LISTEN to Ken Miller on Hometown Heroes
92-year-old William “Ken” Miller of Oakhurst, CA appears on Episode #320 of Hometown Heroes, remembering his World War II service in the U.S. Marine Corps. Born in Maryland and raised in Dover, Ohio, Miller was a high school basketball star turned apprentice carpenter before the Japanese attacked Pearl Harbor. Ken enlisted in the U.S. Marine Corps, leaving behind his young wife Ruth as he headed overseas.
You’ll hear him describe the gruesome duty he carried out on Tarawa, hauling dead Japanese soldiers out of bunkers after the battle there had concluded. More than 1,000 of his fellow Marines died in the fight to capture Tarawa, and his experience there brought him face to face with the reality that in war, “life isn’t very precious.” After more training in Hawaii, Ken headed to Saipan, receiving word just before the battle began that he had become a father. Ruth had given birth to a baby girl, Karen, back in Ohio, and Ken believed he would get to meet that bundle of joy someday. More than 30,000 Japanese troops defended Saipan, but by July 7, 1944, that number had been reduced to somewhere between 3,000 and 4,000. That remnant was ordered by General Yoshitsugu Saito to launch a “banzai” attack in the early morning darkness. Ken Miller and about 300 of his fellow Marines were the target of that charge, and fought off the endless stream of enemy soldiers for ten hours, until American tanks finally arrived. You’ll hear Ken remember being wounded early on in the clash, and using parts from abandoned airplanes to construct a makeshift shelter for the wounded. When he ran out of his own ammunition, he used weapons taken from enemy casualties in his desperate quest for survival. More than 3,500 Americans died in the Battle of Saipan, and among the hundreds from Ken’s 3rd Batallion, 10th Marines (2nd Marine Division) who perished that day was Ken’s good friend, Eric H. Johnson. You’ll hear Ken remember his boxing buddy and share one way he decided to honor his late friend after the war.
Ken survived the battle, participated in the subsequent conquest of Tinian, and if he had any doubt as to whether he would have participated in the planned invasion of Japan, perhaps the fact that his sea bag ended up there when he headed home is an indication. Miller would receive the Bronze Star and the Purple Heart, but a reward even more meaningful to him was the chance to meet his 18-month-old daughter Karen when he returned to Ohio. Ken and Ruth continued to grow their family, which now includes eleven great-grandchildren and even a great-great grandson. You’ll hear Ken thank God for protecting him through those perilous moments on Saipan, and for the adventure he experienced nearly 70 years later. Ken wasn’t sure what to expect when he signed up for the inaugural Central Valley Honor Flight, but his trip to Washington, D.C. in October 2013 included an unexpected gift. For decades, he’d been in possession of the book “The Last Great Banzai,” by fellow 2nd Marine Division veteran Brad Gates. On the cover was a small black and white reproduction of the John Hamilton painting “Saipan Bonsai Charge,” depicting Ken and his fellow Marines holding off the waves of Japanese troops. Ken had wondered where the original painting was, and if he could ever see a full-sized color version. After experiencing the National World War II Memorial, the Central Valley Honor Flight enjoyed lunch at the Library of Congress, and at the tail end of that lunch, Congressmen Jim Costa and David Valadao, on behalf of Miller’s representative, Jeff Denham, presented Ken with a 12″x20″ reproduction of Hamilton’s painting. Rep. Devin Nunes joined with Costa and Valadao to provide lunch for the group of veterans and their trip “guardians.”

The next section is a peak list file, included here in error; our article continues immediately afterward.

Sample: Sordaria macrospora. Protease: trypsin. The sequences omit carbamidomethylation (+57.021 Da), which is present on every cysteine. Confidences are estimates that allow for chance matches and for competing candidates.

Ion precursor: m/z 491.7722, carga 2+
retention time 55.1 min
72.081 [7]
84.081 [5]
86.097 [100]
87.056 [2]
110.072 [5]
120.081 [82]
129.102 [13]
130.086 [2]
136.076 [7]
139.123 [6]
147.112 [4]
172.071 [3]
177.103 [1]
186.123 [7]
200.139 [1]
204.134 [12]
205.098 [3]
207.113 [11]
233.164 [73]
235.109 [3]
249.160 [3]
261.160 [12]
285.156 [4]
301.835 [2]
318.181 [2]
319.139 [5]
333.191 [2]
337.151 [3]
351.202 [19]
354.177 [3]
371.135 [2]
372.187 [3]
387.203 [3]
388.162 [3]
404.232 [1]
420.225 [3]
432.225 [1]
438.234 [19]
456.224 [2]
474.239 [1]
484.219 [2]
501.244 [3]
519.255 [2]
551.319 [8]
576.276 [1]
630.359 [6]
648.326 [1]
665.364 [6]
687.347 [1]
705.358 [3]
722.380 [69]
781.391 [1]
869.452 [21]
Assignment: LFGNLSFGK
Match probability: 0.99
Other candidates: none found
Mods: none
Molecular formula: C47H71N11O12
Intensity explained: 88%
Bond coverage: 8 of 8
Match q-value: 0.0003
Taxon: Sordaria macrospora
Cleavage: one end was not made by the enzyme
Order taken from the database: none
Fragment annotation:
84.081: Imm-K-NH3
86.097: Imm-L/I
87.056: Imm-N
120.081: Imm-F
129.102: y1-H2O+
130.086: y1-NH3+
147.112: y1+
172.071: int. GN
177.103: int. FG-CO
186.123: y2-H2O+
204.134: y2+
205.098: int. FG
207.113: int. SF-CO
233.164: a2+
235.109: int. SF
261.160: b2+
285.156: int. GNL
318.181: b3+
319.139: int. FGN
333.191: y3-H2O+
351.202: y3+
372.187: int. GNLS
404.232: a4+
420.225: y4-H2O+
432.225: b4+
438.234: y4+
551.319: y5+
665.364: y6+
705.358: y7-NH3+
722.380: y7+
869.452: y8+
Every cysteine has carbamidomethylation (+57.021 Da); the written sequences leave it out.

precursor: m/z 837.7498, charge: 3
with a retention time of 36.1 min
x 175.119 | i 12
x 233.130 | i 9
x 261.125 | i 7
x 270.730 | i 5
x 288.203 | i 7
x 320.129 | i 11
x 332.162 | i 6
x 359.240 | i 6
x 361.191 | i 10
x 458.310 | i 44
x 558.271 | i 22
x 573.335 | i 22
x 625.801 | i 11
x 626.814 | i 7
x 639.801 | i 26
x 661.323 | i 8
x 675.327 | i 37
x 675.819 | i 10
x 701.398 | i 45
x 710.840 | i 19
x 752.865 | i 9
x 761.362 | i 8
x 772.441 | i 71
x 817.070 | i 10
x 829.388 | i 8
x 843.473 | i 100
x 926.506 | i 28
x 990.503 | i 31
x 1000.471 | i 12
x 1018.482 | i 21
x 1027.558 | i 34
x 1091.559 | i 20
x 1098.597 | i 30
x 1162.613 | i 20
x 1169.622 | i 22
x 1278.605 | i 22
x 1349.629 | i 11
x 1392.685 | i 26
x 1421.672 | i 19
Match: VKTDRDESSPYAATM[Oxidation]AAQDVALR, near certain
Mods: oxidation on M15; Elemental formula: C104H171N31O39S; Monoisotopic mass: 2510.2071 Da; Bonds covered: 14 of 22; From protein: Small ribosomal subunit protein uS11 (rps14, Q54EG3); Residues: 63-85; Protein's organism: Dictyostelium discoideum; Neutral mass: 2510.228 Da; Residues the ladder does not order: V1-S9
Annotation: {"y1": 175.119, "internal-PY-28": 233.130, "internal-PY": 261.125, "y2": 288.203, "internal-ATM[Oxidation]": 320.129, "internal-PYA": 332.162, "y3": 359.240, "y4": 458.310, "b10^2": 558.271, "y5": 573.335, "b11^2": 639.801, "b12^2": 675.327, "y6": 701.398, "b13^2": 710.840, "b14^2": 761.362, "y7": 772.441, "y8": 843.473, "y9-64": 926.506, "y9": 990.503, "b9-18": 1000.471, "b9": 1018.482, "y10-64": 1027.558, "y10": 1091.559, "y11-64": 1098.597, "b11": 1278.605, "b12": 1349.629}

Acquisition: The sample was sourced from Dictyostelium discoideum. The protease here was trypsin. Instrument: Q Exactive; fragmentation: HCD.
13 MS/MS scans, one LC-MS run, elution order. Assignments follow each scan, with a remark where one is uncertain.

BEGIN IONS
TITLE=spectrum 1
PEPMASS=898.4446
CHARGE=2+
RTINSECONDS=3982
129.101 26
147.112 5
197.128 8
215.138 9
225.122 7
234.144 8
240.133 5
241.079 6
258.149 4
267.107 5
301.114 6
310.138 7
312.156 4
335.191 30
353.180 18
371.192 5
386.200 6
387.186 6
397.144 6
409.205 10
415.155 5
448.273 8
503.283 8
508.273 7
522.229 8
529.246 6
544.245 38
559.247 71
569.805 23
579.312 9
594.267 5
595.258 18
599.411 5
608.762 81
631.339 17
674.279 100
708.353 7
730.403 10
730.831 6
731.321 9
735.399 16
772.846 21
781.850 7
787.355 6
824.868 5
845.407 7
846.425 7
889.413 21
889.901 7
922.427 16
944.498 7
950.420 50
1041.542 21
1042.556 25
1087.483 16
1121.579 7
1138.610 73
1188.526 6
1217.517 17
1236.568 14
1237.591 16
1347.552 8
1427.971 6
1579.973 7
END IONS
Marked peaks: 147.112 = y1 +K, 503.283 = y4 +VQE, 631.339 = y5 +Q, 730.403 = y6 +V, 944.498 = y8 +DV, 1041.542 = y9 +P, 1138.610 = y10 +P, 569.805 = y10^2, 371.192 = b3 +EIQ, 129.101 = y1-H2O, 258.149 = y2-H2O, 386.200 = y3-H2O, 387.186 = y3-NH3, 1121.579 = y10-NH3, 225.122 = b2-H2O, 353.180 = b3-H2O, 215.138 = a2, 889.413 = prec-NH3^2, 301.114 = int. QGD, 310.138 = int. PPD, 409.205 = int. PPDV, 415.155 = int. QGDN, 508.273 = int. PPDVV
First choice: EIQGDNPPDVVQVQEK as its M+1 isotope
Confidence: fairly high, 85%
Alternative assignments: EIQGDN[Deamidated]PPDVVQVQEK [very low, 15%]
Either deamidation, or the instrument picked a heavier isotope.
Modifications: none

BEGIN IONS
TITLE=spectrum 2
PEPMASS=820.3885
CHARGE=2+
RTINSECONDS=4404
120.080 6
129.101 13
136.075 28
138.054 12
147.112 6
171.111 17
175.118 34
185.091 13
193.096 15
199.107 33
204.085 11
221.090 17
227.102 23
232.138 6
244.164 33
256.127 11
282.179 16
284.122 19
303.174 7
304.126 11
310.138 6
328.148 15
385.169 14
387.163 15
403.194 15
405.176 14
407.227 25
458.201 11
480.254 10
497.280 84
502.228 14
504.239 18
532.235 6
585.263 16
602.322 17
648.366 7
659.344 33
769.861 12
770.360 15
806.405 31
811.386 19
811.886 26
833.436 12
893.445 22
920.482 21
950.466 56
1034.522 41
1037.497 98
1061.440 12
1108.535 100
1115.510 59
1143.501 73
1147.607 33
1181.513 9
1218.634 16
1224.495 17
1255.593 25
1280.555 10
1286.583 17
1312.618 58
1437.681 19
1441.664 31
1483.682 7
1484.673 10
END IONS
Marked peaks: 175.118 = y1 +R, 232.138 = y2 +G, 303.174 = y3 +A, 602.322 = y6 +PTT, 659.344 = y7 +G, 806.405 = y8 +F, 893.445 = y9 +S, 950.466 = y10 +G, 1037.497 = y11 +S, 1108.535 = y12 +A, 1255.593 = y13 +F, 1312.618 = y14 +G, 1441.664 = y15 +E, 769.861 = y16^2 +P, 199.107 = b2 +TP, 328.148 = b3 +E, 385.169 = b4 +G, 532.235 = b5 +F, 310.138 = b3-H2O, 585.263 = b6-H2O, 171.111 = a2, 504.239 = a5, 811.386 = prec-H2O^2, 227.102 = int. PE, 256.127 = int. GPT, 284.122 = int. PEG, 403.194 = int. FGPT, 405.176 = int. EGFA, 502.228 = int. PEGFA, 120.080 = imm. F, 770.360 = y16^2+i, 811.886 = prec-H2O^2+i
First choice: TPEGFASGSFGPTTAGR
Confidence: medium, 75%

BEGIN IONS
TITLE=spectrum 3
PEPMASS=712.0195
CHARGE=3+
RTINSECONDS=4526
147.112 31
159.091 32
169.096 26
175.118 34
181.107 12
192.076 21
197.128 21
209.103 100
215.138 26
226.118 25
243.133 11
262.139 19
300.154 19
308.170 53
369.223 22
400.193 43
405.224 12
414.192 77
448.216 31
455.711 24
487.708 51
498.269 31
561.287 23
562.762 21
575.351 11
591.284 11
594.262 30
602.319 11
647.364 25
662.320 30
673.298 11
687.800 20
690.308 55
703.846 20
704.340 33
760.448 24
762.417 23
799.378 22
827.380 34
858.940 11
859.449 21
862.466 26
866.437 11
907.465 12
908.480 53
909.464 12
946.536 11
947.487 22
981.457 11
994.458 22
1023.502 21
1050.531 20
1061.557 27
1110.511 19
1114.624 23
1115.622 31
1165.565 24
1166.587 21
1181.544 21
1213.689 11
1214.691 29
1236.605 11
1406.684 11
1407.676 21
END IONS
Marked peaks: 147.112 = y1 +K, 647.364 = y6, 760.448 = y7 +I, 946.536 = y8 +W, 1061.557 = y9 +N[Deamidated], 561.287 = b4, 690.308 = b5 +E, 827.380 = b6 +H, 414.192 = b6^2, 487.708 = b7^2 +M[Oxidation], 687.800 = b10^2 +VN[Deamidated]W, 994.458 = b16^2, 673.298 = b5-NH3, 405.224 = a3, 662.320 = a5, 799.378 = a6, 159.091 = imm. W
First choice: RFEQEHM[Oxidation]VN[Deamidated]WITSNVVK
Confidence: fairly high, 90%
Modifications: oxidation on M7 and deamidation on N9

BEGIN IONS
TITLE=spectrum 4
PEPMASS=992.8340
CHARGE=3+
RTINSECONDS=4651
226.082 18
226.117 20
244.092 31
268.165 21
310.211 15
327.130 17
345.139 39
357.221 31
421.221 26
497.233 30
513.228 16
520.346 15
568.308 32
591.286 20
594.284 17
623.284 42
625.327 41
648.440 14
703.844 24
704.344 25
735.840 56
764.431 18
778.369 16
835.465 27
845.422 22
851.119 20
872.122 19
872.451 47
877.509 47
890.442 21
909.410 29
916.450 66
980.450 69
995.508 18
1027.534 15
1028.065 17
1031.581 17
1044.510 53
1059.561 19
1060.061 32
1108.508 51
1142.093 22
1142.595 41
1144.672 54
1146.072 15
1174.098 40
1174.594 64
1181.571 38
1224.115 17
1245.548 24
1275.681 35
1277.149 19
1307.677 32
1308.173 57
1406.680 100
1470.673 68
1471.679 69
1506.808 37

Listen to Hometown Heroes to hear Ken describe what that painting means to him, as well as what the entire Honor Flight experience was like for him. Central Valley Honor Flight is part of a nationwide network of volunteers committed to help World War II veterans experience their memorial in Washington, D.C. To find an Honor Flight hub in your area, visit the Honor Flight Network website. Ken’s local newspaper, the Sierra Star, provided excellent coverage of his latest adventure, before and after his trip. For more photos relating to Ken and his story, visit the Hometown Heroes facebook page, and make sure to watch the video below of the moment he received that big surprise. If you ever have the privilege of meeting Ken, please thank him for serving our country, and make sure you ask him about his work on the famed Crystal Cathedral.